From his office window, Mark Lever has a view of Halifax’s picturesque Northwest Arm, an Atlantic Ocean inlet dotted with small boats and bordered by some of the city’s glitziest houses.

His view also includes a smattering of pickets on the sidewalk below, including one man standing next to a flag calling for a boycott of the Chronicle Herald, the flagship news organization within Lever’s growing publishing business.

The Herald’s unionized newsroom workers have been on strike since January 2016. On July 13, the Nova Scotia government announced that an Industrial Inquiry Commission will attempt to push the two sides to an agreement through mediation.

“After 18 months with no resolution, it is clear this is an exceptional circumstance that needs action,” Derek Mombourquette, the province’s acting labour minister, said in a statement.

The impasse has not prevented Lever from significantly expanding his empire. 

In mid-April, as the labour standoff neared its 500-day mark, he announced the purchase of Transcontinental Inc.’s 28 Atlantic publications, including the Cape Breton Post, The Guardian in P.E.I., and The Telegram in St. John’s, Nfld. The deal also included four printing plants. 

Once the transaction was complete, Lever combined the Herald’s seven existing publications and the Transcontinental properties under a new umbrella: SaltWire Network Inc., over which he presides as chief executive officer.

Lever finds himself at the centre of a struggle that nearly all news publishers are up against, trying to revive businesses with long histories and deep community ties that have seen advertising revenue vanish due to the twin forces of technological change and economic uncertainty. Like several other organizations, Lever believes the way out is by scaling up, calling the Transcontinental acquisition a “calculated risk” that he believes will help the company weather the internet storm.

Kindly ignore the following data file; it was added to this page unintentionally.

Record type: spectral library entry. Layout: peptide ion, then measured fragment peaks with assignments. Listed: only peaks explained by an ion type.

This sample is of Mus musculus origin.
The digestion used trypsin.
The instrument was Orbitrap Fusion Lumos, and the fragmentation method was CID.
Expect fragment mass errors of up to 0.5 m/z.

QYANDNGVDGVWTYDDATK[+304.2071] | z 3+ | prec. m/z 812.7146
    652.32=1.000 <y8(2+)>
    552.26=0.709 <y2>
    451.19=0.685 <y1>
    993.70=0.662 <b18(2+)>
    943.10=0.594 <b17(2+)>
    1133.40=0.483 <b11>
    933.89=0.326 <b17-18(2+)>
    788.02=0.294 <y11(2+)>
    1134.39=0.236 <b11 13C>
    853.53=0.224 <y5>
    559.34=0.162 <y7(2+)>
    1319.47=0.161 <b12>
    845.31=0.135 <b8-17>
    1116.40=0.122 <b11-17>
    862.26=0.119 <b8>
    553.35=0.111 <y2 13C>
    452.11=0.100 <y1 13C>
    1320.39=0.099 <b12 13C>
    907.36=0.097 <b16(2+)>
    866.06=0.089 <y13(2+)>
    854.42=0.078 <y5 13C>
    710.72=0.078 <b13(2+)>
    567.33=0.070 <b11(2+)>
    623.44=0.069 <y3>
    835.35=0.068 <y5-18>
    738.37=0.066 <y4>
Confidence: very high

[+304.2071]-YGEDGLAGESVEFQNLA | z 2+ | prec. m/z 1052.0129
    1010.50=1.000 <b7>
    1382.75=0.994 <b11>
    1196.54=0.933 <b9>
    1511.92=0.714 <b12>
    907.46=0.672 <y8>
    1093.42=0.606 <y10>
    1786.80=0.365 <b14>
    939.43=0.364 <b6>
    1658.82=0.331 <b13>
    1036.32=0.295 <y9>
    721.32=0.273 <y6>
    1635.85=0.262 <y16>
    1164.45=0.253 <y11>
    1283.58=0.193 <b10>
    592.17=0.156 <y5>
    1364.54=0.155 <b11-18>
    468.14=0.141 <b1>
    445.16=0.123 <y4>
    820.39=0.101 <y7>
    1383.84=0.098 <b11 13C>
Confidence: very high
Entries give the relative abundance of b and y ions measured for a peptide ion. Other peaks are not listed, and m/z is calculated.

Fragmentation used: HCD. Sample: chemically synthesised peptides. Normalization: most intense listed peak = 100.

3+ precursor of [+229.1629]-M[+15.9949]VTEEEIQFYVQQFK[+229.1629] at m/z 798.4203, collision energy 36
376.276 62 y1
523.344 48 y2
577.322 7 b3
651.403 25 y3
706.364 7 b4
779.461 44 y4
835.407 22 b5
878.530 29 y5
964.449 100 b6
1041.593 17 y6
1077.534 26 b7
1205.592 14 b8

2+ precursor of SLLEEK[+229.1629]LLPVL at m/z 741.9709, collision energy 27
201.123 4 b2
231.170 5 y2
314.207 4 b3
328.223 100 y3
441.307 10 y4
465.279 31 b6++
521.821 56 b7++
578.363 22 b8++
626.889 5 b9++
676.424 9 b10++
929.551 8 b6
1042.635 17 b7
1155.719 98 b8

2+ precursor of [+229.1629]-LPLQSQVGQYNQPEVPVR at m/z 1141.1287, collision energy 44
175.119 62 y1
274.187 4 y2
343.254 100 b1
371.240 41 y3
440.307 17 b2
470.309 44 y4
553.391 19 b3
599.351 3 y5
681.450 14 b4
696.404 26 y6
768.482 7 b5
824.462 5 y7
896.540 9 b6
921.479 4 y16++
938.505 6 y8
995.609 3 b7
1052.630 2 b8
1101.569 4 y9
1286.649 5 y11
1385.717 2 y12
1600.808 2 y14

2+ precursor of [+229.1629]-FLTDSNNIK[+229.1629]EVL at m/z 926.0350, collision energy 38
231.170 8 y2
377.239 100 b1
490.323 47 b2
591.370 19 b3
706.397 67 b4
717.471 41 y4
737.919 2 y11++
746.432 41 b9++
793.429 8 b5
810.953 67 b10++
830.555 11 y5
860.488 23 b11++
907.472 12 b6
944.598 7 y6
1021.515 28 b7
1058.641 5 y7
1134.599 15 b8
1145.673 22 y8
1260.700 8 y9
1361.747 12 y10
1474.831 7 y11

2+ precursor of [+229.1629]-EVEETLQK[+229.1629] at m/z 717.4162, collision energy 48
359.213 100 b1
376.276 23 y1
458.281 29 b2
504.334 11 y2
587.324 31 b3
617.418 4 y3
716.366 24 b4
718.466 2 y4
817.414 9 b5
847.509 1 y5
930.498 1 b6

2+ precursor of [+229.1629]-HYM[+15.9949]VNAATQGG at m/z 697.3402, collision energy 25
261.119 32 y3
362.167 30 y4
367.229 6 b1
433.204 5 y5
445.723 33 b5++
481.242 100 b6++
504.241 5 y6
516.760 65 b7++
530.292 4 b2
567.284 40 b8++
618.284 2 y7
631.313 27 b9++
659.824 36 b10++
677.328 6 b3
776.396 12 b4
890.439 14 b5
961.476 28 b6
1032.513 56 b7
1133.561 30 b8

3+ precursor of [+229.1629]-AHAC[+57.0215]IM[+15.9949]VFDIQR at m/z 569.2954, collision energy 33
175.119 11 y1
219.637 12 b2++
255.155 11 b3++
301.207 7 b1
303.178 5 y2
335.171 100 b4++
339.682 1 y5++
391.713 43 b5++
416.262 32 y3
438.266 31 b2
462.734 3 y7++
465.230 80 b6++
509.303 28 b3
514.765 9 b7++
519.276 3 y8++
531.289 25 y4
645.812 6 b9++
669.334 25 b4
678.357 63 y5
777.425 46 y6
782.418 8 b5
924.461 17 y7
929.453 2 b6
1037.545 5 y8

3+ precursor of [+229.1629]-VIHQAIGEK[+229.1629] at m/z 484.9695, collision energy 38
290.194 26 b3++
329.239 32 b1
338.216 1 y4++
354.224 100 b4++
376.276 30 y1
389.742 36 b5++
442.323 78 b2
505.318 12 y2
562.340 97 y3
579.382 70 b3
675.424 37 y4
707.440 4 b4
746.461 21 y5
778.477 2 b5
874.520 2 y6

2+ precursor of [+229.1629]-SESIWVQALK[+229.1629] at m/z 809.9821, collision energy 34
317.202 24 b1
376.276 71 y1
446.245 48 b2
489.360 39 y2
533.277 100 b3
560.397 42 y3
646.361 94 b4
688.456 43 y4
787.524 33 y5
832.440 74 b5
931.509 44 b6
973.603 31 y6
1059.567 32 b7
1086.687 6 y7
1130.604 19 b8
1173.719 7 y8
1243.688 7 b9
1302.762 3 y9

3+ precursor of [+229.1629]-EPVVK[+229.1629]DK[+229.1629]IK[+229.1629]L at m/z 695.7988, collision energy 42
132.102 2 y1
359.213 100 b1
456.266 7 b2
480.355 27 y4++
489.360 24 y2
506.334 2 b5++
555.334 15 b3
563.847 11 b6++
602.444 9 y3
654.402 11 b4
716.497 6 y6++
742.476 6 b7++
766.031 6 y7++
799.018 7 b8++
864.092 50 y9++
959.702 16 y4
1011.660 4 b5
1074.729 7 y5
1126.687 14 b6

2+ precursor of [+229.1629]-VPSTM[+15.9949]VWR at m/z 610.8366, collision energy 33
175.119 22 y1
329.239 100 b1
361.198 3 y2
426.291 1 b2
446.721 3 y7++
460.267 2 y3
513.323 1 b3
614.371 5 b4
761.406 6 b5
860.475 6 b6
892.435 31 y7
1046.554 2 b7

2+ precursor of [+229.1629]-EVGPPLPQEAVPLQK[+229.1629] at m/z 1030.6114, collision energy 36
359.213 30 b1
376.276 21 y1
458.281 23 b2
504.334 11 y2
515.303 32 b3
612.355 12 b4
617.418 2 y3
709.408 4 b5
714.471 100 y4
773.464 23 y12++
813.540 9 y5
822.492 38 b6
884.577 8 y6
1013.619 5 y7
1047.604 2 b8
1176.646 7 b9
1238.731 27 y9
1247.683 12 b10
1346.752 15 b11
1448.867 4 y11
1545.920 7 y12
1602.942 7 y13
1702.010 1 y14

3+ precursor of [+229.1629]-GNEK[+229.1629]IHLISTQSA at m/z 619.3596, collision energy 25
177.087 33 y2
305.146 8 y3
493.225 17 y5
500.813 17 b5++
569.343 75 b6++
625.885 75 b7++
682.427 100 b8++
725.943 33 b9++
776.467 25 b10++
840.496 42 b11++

But critics question whether Lever’s timing, and whether taking such a risk — in the middle of a labour dispute — is in the best interest of the Herald’s employees. 

“We believe being in 25 communities is a big strength,” Lever said in a rarely granted interview. “Our strategy is to tell stories that no one else can, and no one else is equipped to.”

The price of the acquisition was not disclosed at the time of the sale. However, Transcontinental recently noted in a quarterly report that it received $25 million in the second quarter of 2017 by selling some of its assets. The bulk of that figure was connected to the Herald deal.

“We were basically told when the negotiations started that the Herald would be hard-pressed to make the next payroll if they didn’t do something drastic,” Frank Campbell, vice president of the Halifax Typographical Union, said. “Then to find out they had the wherewithal to come up with … $25 million to purchase 28 Transcontinental publications — our reaction was that we were duped.”

But Lever says the dispute over the Herald’s collective agreement and Transcontinental deal are related: “They are both about our sustainability into the future.” He added that while the strike has been difficult, it is necessary to get the company’s costs in line.

“Do your research. Try to find another company our size that has a defined benefit pension plan.”

The Herald has struggled to adapt to the internet age, with circulation, ad dollars, and revenue all dropping as readers and advertisers move increasingly online. “They’re all down in recent years,” Lever said. He noted that circulation traditionally accounted for a third of the company’s revenue, but has grown to about 50 per cent of revenue because of print advertising declines — both in terms of volume and rates.

And as with most companies focused on text-based journalism, digital advertising dollars are not fully replacing the traditional print ad dollars that are disappearing.

The company has asked the union for a longer work week, from 35 hours to at least 37.5 — it originally asked for a 40-hour week — a union-sponsored defined contribution pension plan, and wage and job cuts, which would see the work force decrease from 61 people to 29.

“I do not have the resources to end (the strike). We can only end it with a deal that sets us up for future success,” Lever said. “I cannot write a cheque we cannot cash.”

The union, meanwhile, has proposed an immediate five-per-cent wage reduction, a 25-per-cent reduction in reporter starting salaries, and reduced vacation time. Campbell said some members might accept severance packages, but not without knowing the exact details, and not without a tentative deal to consider.